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The 7th century Cheomseongdae Observatory in Gyeongju | © Top6Bin/Wikimedia Commons
The 7th century Cheomseongdae Observatory in Gyeongju | © Top6Bin/Wikimedia Commons

A Brief History of Cheomseongdae, Korea's Oldest Observatory

Picture of Mimsie Ladner
Updated: 22 May 2017

Nestled in the heart of Gyeongju, the capital of the former Silla Kingdom, Cheomseongdae may not appear to be a monumental landmark. But this observatory tower that dates back to the seventh century is actually the oldest existing astronomical observatory in all of East Asia. Although its history is somewhat ambiguous, the tower stands tall as a symbol of the city’s scientific influence on ancient Korea.

According to the 13th-century Samguk Yusa text – a collection of legends, folktales, and historical accounts relating to the Three Kingdoms of Korea – Cheomseongdae was constructed in the early years of the reign of Queen Seondeok (632-647 CE). This period of time was just a few decades before the Silla Kingdom reached the peak of its prosperity and dominated the entire Korean peninsula.

The capital of Gyeongju was already thriving as a scientific hub, particularly in the fields of astronomy and astrology. These areas of study were an important part of daily life in ancient times, dominating agriculture as well as activities such as granting divine authority to sovereign leaders. The practice of observation was also highly regarded during the Silla Kingdom, and scientists of the time drew up comprehensive star charts, utilizing observatories like Cheomseongdae.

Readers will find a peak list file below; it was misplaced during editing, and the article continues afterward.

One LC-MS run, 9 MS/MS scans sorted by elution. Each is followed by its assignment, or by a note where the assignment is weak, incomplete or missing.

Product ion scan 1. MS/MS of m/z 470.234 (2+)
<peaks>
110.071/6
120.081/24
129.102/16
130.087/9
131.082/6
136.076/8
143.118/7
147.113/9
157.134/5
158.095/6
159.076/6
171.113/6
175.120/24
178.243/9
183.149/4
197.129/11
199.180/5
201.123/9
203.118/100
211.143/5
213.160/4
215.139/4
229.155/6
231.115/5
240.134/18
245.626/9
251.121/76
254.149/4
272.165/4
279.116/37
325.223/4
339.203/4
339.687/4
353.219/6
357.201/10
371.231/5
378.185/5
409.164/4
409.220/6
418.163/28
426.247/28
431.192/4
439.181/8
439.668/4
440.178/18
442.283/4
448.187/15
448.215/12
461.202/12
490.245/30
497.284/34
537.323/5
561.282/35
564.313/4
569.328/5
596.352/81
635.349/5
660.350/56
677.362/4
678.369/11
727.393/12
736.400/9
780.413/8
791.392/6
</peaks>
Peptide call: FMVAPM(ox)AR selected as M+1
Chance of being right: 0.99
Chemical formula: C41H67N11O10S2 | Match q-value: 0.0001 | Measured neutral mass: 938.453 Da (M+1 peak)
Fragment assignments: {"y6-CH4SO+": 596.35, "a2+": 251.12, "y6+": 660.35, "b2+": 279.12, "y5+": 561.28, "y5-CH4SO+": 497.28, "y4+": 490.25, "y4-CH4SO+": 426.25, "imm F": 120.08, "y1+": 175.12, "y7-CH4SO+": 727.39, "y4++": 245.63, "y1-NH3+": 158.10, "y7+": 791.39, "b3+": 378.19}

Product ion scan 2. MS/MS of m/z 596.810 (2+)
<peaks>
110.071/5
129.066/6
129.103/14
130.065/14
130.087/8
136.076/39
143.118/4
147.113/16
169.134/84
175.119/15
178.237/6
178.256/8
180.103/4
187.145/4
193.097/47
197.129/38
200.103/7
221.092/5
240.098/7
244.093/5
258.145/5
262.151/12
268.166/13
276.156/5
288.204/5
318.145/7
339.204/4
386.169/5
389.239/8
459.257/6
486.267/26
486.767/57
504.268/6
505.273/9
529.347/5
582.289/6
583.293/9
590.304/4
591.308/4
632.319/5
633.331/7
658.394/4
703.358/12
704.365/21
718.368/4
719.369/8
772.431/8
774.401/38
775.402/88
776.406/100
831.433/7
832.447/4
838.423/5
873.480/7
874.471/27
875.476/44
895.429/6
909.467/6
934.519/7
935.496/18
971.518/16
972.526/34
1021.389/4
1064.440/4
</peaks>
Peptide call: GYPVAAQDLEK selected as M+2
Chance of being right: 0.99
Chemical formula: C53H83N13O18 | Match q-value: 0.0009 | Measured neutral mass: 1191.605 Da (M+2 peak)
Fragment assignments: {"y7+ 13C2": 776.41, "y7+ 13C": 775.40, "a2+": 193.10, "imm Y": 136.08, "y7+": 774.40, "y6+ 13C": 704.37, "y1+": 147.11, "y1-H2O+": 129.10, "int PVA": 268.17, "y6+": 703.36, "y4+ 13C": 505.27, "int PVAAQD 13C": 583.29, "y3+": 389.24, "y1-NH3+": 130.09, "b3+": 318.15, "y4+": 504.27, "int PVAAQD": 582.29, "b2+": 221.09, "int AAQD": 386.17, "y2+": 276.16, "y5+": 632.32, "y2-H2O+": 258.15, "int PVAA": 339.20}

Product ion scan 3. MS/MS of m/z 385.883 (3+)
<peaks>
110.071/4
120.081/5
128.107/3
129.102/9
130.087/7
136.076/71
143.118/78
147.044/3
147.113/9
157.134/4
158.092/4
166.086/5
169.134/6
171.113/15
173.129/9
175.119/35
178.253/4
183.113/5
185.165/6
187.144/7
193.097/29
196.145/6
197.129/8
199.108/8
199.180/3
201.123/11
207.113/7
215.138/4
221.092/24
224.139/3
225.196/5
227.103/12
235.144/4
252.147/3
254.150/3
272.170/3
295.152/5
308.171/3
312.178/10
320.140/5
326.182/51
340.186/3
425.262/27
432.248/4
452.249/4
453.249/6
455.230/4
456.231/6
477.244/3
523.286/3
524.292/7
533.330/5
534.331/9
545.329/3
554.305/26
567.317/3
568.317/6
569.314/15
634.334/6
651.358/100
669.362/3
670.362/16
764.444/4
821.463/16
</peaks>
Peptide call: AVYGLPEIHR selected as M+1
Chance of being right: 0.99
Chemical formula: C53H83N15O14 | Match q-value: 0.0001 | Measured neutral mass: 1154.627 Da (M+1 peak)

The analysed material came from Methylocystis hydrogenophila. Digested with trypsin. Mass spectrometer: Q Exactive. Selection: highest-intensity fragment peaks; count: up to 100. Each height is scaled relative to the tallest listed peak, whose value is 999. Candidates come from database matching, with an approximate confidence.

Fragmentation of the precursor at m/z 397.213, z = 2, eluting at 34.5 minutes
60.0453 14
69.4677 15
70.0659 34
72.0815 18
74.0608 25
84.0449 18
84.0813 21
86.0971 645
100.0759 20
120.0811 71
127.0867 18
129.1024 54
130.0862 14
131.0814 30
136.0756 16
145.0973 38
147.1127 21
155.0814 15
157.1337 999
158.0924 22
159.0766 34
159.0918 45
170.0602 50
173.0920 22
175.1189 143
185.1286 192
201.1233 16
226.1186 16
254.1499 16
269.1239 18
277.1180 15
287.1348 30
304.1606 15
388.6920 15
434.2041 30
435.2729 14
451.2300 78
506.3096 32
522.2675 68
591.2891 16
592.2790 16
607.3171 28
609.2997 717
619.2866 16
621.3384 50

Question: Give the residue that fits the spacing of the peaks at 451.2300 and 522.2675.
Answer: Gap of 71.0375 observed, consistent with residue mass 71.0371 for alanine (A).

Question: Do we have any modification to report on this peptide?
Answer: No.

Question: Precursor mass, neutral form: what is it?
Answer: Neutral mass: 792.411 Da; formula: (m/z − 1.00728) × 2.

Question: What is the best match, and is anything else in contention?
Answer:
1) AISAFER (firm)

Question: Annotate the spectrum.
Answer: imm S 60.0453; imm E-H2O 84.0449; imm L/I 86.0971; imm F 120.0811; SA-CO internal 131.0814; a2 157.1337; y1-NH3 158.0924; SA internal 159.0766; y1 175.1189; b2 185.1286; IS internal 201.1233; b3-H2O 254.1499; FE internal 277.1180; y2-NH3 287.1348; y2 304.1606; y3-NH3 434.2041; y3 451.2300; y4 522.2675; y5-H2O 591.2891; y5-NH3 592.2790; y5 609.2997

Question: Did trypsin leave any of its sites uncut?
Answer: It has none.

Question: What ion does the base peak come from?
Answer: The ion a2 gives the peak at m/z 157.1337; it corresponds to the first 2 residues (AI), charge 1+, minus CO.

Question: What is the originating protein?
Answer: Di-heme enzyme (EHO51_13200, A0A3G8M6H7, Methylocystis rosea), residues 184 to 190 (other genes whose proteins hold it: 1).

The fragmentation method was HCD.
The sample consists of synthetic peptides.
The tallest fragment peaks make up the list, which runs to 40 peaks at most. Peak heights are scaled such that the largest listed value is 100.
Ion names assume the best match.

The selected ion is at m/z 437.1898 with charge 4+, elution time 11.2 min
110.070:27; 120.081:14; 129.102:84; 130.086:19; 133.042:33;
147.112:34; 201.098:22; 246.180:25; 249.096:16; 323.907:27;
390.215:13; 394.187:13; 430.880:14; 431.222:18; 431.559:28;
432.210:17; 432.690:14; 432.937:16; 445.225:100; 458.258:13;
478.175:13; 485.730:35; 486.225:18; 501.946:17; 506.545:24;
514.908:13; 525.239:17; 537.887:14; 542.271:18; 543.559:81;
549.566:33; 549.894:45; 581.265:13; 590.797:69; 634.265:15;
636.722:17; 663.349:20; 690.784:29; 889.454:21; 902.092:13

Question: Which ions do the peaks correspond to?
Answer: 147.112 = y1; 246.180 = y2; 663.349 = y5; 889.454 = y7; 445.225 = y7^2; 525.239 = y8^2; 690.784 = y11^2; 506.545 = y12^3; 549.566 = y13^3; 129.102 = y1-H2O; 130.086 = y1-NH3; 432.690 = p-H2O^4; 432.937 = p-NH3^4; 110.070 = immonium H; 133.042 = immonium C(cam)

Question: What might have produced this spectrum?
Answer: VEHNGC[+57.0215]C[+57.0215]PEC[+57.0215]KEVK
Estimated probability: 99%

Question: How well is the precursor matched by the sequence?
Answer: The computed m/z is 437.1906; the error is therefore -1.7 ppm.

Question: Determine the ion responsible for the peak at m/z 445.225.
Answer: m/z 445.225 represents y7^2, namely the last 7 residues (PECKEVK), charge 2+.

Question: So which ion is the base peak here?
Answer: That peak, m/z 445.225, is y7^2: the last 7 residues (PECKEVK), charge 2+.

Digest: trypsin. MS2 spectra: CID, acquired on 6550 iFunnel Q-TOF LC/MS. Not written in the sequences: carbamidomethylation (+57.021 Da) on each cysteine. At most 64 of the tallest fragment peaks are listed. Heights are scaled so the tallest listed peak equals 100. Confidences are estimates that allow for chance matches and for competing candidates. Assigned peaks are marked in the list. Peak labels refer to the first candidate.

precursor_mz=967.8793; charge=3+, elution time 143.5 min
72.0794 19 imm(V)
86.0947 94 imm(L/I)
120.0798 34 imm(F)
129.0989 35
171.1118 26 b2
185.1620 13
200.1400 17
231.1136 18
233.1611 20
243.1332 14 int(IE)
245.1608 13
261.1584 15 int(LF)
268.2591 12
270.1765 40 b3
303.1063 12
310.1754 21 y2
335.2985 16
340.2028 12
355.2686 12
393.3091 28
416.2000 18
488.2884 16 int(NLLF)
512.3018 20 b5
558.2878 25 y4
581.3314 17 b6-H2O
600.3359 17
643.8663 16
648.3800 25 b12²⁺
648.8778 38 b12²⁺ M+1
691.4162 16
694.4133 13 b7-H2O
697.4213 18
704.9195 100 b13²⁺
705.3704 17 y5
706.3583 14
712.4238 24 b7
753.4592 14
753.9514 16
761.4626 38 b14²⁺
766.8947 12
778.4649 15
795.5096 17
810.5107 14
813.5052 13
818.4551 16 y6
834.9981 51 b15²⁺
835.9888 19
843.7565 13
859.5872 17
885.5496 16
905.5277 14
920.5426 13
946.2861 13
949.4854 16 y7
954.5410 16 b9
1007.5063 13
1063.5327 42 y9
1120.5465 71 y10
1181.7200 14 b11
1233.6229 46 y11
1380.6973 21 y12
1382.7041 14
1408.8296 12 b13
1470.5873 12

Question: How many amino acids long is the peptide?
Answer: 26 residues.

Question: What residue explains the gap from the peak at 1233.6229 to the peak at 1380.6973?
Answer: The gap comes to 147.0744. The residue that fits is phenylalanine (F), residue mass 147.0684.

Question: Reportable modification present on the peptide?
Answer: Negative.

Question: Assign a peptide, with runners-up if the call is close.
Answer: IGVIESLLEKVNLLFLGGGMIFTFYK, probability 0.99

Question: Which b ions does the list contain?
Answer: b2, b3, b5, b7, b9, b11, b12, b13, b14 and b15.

In fact, the effect of the cosmos on human affairs was so significant in Korean culture at that time that it is believed that Cheomseongdae (which literally translates to “reverently regarding the stars platform”) was the cynosure of an influential scientific district.

Queen Seondeok of the Silla Kingdom

Queen Seondeok of the Silla Kingdom, via Wikimedia Commons

Other, though less plausible, theories that emerged in the 1960s suggest that the tower was designed as a place of worship of Buddhism, the state religion at the time, or as a monument to the Mesopotamian goddess Ishtar, who may have been worshiped by Queen Seondeok. Some even suggest that because the tower’s design mimics the female form, it could have been a temple dedicated to Queen Seondeok herself. But without any conclusive evidence to support these assumptions, most academics agree that Cheomseongdae was, indeed, an observatory.

In addition, the tower was used in the same way as a sundial to tell time, and may have been topped with an armillary sphere, a model of objects in the sky. The pavilion stone is also believed to have been used as a standard of deciding directions and to determine occurrences such as the spring and autumn equinoxes, and summer and winter solstices.

The nine-meter-tall granite observatory tower was built using approximately 362 (or 365, as the exact number is debatable) large stone rectangular blocks in a circular arrangement of 27 levels. Historians believe that these numbers represent the number of days in a year and the number of Silla monarchs at the time (Queen Seondeok was the 27th), respectively. Additionally, Cheomseongdae’s south-facing window is situated so that there are 12 layers of bricks above and below it, which call to mind the 12 months and the 24 solar terms.

Cheomseongdae was designated as National Treasure No. 31 on December 20, 1962. Today, the stone structure remains a popular tourist destination and an icon of Gyeongju’s significance and influence as a powerful capital in ancient Korea.